A Lesson in Blues Harmonica by Richard D Ramsey

Today I will be teaching you about blues harmonica. Harmonicas are fun instruments to play and pretty hard to mess up on. You can start off just going to town on one and not worry too much about wrong notes. But, if you really want to play some down and dirty harmonica blues, this is what you have to do.
     Before we get into it, let’s talk about blues improvisation skills. In whatever key you’re playing in, you always have to resolve your runs to a note in the arpeggio. Since most blues are played in E, we’ll use examples in E. So, the notes in E are E, F#, G#, A, B, C#, D# and E. The E arpeggio is E, G#, B and E. Those are the bass, 3rd, and 5th notes. When you make a blues run, it’s important to start or stop with one of those notes and try to hit them in the downbeat or the start of a phrase. This is good info for improvisation of any style. Of course, there are exceptions to this rule, you just have to play around with it.
     Now, if you play an E harmonica you have the notes of the major scale spelled out for you. (We won’t get in to pitch bending here) The trick with blues is that it’s based on a blues scale (or mixolydian mode) in which the seventh note is down 1/2 step. That means in E the D# will be a D natural making our scale E, F#, G#, A, B, C#, D and E. In this context, D is known as our dominant 7th. So, without bending, you can’t play a D on an E harmonica. So, how do you overcome this?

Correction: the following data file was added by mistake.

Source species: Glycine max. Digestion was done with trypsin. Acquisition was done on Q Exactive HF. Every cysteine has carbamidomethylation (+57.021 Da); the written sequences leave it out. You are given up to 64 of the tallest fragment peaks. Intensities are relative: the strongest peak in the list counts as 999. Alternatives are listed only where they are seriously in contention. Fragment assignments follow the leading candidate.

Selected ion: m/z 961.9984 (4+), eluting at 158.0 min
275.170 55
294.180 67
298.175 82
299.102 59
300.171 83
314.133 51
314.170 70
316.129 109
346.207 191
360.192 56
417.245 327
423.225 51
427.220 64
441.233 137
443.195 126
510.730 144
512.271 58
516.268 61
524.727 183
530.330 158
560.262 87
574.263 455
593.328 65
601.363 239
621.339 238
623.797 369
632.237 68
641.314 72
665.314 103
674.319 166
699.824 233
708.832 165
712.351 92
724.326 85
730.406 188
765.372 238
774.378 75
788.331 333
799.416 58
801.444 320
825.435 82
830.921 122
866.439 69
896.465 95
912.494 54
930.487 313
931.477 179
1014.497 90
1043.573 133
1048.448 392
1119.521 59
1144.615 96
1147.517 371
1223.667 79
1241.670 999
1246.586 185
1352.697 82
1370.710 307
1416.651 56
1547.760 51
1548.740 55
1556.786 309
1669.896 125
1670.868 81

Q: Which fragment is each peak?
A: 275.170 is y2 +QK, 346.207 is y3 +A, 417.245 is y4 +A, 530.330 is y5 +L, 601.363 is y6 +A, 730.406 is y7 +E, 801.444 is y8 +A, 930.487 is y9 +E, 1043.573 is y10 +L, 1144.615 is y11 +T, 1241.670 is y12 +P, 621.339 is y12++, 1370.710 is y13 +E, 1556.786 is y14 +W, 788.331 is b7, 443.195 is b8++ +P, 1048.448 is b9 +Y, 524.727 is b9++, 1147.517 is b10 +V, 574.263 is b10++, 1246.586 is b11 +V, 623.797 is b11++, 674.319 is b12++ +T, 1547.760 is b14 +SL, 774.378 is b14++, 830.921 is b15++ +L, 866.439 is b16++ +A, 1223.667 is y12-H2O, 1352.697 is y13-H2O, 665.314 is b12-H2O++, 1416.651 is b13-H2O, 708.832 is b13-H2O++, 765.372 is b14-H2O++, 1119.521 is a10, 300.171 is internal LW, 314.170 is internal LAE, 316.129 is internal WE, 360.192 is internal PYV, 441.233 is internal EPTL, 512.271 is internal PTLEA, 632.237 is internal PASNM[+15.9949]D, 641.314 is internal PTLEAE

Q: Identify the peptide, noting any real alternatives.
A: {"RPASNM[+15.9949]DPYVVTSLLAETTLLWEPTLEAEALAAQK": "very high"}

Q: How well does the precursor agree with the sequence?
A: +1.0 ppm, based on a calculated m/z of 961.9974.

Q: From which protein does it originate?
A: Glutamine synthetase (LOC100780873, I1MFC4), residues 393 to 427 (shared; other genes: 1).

Easy, you use what’s called second position. You play an A harmonica! That’s right! Your band is playing in the key of E and you’re going to play a harmonica in the key of A. The notes in A are A, B, C#, D, E, F#, G# and A. The only difference in this group of notes is the D natural. So, play an A harmonica with your E song, just remember to resolve to your arpeggio in E which is still E, G#, B and E.

     So, in summary, if you want to play the blues in E, use an E harmonica. If you want it to be funky, use an A harp!

Leave a comment